Stand out from the crowd


crowdWhen it comes to retaining good clients, standing out from the crowd is important. There are a lot of editorial professionals out there. (The Society for Editors and Proofreaders has around 2,000 other members, and more all the time.) And that’s perhaps the tip of the iceberg – certainly in the UK, let alone the rest of the English-speaking world. How are those clients I would like to cultivate going to know that they should hire me in particular, rather than the twenty other editors who appear similar from a quick scan of our online profiles?

I believe that keeping clients coming back for more comes down to the application of basic common sense, and common courtesy. What amazes me, though, is how often the following points are overlooked. I say this from the perspective of a one-time in-house editor and later a freelance project manager who has hired many freelance editors in the past.

Here’s my checklist of simple ways to keep clients happy. In some cases these have the positive side-effect of giving those clients a crash course in how to treat us better, too.

star_gold_png_clipart_by_clipartcotttage-d7bvnol1. Produce work of a high standard
This is such a no-brainer that I am almost embarrassed to write it. However, I have worked on enough projects over the years as a ‘picker-upper-of-pieces’, rather than a copy-editor or proofreader, that it bears stating. Trust that if you do excellent work, the client will notice, they will care, and they will ask you to do it again.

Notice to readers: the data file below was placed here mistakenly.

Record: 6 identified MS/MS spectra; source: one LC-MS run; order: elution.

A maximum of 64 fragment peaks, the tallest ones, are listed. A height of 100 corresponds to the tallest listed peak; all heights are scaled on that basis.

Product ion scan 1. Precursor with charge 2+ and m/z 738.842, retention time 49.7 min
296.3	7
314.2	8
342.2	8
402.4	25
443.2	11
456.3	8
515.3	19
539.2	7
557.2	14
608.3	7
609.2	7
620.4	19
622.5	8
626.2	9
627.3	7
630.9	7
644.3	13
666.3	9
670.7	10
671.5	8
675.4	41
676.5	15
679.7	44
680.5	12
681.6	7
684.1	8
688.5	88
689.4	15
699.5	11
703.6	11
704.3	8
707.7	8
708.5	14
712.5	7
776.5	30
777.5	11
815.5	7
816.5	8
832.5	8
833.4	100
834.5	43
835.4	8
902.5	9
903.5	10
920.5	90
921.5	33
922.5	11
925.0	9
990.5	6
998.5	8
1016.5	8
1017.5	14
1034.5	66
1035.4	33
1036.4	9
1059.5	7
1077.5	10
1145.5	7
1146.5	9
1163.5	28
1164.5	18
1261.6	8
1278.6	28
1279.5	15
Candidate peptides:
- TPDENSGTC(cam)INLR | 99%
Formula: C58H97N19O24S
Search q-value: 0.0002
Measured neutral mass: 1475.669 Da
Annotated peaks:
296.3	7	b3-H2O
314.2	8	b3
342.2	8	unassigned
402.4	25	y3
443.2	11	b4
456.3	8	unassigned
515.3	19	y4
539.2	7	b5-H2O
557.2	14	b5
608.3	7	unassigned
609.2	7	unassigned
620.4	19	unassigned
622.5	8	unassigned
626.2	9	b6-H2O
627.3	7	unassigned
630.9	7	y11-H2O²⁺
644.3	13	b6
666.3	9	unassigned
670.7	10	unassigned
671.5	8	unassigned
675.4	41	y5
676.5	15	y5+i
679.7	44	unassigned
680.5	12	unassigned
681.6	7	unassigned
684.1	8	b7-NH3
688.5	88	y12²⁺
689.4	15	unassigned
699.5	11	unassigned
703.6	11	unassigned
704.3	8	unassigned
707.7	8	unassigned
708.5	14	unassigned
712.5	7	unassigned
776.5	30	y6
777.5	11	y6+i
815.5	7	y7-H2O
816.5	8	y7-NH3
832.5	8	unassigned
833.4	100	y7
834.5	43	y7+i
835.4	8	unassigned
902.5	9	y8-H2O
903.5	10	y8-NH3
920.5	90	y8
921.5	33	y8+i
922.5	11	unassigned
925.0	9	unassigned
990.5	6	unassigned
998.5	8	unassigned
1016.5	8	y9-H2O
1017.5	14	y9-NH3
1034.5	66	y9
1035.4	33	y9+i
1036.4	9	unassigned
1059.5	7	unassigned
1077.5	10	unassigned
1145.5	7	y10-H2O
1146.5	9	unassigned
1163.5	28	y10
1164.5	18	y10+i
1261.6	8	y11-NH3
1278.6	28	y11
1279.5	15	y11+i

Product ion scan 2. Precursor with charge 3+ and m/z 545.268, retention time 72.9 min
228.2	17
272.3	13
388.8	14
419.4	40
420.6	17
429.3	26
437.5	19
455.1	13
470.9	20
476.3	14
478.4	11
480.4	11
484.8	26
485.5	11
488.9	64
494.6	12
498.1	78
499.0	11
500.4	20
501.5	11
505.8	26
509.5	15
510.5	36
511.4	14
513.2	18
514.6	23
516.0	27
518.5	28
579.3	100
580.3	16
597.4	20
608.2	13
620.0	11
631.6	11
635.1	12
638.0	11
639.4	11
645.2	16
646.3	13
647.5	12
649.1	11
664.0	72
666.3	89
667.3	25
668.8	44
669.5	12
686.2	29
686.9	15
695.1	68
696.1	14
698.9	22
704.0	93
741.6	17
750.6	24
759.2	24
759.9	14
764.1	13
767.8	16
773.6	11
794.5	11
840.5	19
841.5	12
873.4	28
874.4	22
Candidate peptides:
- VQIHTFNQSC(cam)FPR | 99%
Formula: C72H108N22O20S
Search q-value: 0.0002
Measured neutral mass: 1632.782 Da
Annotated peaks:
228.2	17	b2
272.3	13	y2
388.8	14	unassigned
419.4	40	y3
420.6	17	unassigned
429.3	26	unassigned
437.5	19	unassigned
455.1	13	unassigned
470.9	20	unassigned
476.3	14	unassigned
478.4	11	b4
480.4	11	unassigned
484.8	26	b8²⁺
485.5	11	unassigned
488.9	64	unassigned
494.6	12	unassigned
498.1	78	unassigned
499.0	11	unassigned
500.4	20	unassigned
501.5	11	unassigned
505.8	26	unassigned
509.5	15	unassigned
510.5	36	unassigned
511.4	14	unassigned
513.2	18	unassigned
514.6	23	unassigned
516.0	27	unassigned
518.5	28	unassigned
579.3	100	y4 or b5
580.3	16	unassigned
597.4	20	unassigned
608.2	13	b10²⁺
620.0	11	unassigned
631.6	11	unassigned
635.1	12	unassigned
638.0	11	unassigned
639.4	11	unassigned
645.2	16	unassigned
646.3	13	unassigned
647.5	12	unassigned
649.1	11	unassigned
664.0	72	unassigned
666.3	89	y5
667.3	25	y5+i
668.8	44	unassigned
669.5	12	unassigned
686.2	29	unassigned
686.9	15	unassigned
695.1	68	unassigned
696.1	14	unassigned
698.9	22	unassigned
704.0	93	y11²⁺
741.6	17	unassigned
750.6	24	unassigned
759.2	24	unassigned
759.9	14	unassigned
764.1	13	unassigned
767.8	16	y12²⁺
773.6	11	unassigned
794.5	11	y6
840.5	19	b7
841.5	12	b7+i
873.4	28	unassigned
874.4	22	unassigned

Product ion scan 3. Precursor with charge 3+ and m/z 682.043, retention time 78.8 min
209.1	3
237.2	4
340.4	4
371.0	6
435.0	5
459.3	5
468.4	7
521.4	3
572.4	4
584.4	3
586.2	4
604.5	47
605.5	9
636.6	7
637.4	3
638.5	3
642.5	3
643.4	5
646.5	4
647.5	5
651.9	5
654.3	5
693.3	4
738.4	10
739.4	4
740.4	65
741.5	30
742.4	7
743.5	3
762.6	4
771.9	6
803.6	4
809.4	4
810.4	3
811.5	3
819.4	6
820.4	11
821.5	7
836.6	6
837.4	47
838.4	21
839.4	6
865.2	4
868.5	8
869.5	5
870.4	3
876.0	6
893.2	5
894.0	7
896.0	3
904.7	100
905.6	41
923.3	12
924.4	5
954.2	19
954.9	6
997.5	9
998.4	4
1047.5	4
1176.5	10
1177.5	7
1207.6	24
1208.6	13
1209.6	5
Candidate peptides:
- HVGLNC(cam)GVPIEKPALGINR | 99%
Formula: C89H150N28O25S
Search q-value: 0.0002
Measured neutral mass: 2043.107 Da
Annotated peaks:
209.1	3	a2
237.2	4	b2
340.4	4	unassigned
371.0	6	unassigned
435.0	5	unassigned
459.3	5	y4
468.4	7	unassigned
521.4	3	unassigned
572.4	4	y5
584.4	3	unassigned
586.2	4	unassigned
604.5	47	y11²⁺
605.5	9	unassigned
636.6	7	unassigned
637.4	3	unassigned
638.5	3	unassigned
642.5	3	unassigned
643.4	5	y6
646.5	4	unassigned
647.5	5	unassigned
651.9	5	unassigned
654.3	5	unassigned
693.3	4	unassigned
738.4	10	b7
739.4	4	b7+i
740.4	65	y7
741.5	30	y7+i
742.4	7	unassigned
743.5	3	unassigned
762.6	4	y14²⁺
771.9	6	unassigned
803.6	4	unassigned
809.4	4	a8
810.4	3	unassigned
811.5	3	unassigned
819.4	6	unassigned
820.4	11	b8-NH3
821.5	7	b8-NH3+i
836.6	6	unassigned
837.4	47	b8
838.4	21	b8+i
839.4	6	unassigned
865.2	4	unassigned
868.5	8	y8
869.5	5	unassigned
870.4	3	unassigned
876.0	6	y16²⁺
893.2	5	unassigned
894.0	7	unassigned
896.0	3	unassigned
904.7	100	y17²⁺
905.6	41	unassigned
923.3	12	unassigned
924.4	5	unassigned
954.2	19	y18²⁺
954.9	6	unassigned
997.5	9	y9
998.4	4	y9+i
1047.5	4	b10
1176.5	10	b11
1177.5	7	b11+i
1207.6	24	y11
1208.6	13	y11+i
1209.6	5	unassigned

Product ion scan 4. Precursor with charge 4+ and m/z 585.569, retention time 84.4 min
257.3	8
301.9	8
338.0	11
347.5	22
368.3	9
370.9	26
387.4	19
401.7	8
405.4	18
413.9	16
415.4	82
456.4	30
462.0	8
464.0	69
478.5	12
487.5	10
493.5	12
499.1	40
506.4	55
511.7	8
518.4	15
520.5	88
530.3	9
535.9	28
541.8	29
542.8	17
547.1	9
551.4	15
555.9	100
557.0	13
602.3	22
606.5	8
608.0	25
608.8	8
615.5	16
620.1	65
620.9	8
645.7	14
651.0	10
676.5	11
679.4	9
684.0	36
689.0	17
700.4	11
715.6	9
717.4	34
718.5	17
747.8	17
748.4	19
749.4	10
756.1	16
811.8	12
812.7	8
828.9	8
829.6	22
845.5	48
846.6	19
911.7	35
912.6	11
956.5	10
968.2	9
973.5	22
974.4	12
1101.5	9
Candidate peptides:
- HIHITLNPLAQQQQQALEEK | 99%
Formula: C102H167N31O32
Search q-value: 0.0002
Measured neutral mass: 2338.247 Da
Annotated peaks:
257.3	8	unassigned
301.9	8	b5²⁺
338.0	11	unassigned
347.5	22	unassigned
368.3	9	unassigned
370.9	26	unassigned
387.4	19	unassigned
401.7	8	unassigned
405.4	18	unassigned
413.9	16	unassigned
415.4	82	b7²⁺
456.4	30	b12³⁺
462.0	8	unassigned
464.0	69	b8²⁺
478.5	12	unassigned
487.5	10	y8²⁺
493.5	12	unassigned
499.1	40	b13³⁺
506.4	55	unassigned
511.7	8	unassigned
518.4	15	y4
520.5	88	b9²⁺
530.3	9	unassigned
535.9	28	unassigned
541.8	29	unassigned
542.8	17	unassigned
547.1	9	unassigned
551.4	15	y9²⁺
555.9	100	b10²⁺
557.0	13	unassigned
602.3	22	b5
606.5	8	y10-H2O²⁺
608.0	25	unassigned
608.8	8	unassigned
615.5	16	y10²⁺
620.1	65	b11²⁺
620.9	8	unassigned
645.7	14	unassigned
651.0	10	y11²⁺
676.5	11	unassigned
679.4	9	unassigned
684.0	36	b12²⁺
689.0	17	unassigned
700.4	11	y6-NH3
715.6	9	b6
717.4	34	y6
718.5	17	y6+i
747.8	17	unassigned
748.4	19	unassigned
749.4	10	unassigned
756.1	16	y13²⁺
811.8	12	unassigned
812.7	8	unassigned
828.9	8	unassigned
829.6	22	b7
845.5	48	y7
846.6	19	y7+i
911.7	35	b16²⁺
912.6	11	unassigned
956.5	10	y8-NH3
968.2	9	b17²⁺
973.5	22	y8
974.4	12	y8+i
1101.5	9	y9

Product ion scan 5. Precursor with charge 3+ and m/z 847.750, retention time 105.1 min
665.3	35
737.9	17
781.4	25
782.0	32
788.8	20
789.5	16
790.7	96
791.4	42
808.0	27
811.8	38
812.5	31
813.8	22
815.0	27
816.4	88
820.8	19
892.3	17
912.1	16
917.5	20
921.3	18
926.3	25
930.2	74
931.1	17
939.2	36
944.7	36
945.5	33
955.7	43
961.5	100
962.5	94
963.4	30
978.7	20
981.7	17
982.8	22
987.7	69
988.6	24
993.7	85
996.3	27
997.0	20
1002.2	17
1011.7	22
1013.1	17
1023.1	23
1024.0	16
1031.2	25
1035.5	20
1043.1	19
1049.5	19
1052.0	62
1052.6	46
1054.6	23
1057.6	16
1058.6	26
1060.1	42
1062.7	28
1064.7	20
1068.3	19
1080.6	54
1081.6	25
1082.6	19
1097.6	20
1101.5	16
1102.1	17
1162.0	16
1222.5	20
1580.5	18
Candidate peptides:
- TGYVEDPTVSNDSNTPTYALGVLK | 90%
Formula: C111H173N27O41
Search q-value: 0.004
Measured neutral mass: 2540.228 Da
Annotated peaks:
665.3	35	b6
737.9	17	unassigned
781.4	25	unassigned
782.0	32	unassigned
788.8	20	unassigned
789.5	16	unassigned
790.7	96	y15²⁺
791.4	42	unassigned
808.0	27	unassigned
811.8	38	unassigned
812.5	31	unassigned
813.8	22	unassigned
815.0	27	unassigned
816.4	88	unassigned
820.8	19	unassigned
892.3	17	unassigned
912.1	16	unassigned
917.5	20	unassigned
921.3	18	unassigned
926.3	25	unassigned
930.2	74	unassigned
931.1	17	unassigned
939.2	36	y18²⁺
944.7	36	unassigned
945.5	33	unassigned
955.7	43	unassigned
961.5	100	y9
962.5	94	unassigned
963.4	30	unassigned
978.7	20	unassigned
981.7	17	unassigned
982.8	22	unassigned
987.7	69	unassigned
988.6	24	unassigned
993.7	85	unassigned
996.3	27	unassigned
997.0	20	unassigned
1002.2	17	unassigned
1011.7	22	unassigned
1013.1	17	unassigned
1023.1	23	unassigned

2. Do what you say you’re going to do
Lots of people, editors and otherwise, fail to do this. If you agree to deliver something by the end of the day on Wednesday next week, do it. Don’t let that time come and go and hope the other person won’t notice. If you can’t send it to arrive by the end of Wednesday, let the person know well ahead of time with a brief reason (no life stories necessary!) and give them a revised estimate for delivery.

This principle applies to how you treat everyone else you encounter, too. If you promise to send an editor friend a link to an article, do it. If you say you’ll pass on a colleague’s contact details for that job they’d be perfect for, do that too. Treat everyone else how you would like to be treated.

3. Don’t make problems
The thing about clients, publishers or otherwise, is that they are very likely to be even busier than you. That’s why they’ve outsourced the work.

Think very carefully about how you phrase queries to the client, and keep them to a minimum if you can. The client may have told you how they want queries to be presented. Make sure you follow their instructions if so. Don’t ask very open-ended questions; make them as specific as possible. Read through your queries at the end of a job and see if you can figure out the answers to any of the earlier ones now you know the project better.

If you find yourself in the position of making up for what you perceive to be a poor job done by someone earlier in the process (see point 1), by all means mention specific problems, but avoid personal attacks, or generalisations such as ‘the copy-editor did a very bad job’. You don’t know who did the copy-editing (it might have been the client!), and you also don’t have an overview of all the events and constraints that might have affected the project up to that point.

megafono-600x5004. Communicate